NIN violates constitutional rights to privacy, says HURIWA


Prominent civil rights advocacy group, Human Rights Writers Association of Nigeria (HURIWA) has expressed consternation regarding the idea behind the introduction by the Federal Ministry of Communications and Digital Economy of the National Identification Number (NIN), saying the explanation made by the Minister in Paris, France shows that the federal government has plans to spy on the citizens.

HURIWA recalled that the Minister of Communications and Digital Economy, Isa Pantami, had said the National Identification Number will enable the Federal Government and security agencies to know the identity of Internet users in the country. This is as he stated that NIN will be the foundation of the economy and the security of the country.

HURIWA also recalled that Pantami said this during the Nigeria International Partnership Forum in Paris, France. He said, “Some of these initiatives that happen to be the foundation of even our economy is the introduction of the national identification number. Nigeria has joined the global community by making the use of national identification numbers for both citizens and legal residents mandatory.”

“This is going to be the foundation of our economy and also the foundation of our security that whoever happens to go online, his identity will be known by the federal government and also by our security institution.

HURIWA in a media statement by the National Coordinator Comrade Emmanuel Onwubiko and National Media Affairs Director Miss Zainab Yusuf condemned the Minister and the Central government for seeking the demolition of the core essence of constitutional democracy which is the Right to privacy.

Besides, HURIWA has decided to proceed to the court of law to seek the appropriate quashing of the NIN Policy which interferes with the citizens’ enjoyment of their constitutional right to privacy.

“HURIWA understands that right to privacy is at the core of our constitutional democracy. Pursuant to section 37 of the Constitution, the right to privacy is recognized as a fundamental right in the following words: The privacy of citizens, their homes, correspondence, telephone conversations and telegraphic communications is hereby guaranteed and protected.”

“In Griswold, the Supreme Court found a right to privacy, derived from penumbras of other explicitly stated constitutional protections. The Court used the personal protections expressly stated in the First, Third, Fourth, Fifth, and Ninth Amendments to find that there is an implied right to privacy in the Constitution. The right to privacy covers a wide range of issues such as confidential correspondence, email and internet use, medical history, personal data, eavesdropping, sexual orientation and personal lifestyles.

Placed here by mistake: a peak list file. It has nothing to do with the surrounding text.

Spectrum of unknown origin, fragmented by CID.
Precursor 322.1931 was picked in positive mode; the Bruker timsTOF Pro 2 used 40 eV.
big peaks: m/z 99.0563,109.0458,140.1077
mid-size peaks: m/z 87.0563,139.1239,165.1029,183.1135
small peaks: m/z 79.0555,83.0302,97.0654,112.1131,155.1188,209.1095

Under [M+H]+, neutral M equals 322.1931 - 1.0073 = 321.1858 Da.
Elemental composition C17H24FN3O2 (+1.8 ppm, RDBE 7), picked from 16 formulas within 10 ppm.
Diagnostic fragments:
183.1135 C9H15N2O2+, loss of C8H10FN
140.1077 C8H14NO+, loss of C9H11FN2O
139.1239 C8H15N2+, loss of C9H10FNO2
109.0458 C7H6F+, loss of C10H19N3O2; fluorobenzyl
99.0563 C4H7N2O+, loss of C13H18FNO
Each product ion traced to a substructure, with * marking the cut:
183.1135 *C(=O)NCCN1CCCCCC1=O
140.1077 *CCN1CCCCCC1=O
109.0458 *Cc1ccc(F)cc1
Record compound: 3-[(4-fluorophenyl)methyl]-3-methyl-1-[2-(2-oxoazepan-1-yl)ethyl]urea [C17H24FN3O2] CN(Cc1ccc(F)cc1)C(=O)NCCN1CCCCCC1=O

According to Solove, there are six components of privacy: [1] personal autonomy; [2] limited access to the self; [3] confidentiality; [4] the management of personal information; [5] the right of individuality; and [6] relationship. In sieving from these elements, it seems clear that privacy is only important when it seeks to protect the rights of an individual which he/she intends to keep private i.e. that is events that are not meant to be within the domain of the public. Therefore, it seems correct to argue that activities that an individual does not want to protect from the public purview or from the society that he/she lives in would be deemed as acts that are not covered by the right of privacy. Simply put, the right of privacy is considered as any activities that are intended to be excluded from the knowledge of others.  Solove further argues that”.

HURIWA affirmed that: “The value of privacy must be determined on the basis of its importance to society, not in terms of individual rights. Moreover, privacy does not have a universal value that is the same across all contexts. The value of privacy in a particular context depends upon the social importance of the activities that it facilitates.

The right of privacy implies the exclusion of the public eye from prying into an individual’s affair. Another crucial aspect of the right to privacy entails the right to protect one’s image and personality and to have unfettered access to control one’s zones of exclusivity, space and confidential information. The right to privacy lies within the realm of self-ownership. It is the moral liberty of doing what an individual deems fit to be down with his/her individualism and keeping others outside the sphere of his/her self-ownership”

“The right to privacy is one of the fundamental human rights entrenched in the Nigerian Constitution. Section 37 of the 1999 Constitution provides that: “The privacy of citizens, their homes, correspondence, telephone conversations and telegraphic communications is hereby guaranteed and protected.”

“The entrenchment of this right in the Constitution is very important as seen in Section 37 of the Constitution guarantees the right of every person to his home and correspondence. Homes, correspondence, telephone conversations and telegraphic communications of individuals are protected under this section and are inviolable. The court in Ezeadukwa v. Maduka affirmed this view. By virtue of this, it is illegal and unconstitutional for the police or any other security official to search any person’s residence without a lawful warrant, they have no right to search any individual’s body on the road, seize and search a person’s telephone etc. To invade a person’s home or correspondence, the authorities must obtain a warrant. It is unconstitutional to carry out surveillance activities in and around a person’s home or over his telephone and other correspondences except such is justifiable under section 45 of the 1999 Constitution. The eviction of families and individuals from their homes has been held to amount to a violation of this right also in the case of Okkoro- Owo & ors V. Lagos State Governments & Ors.”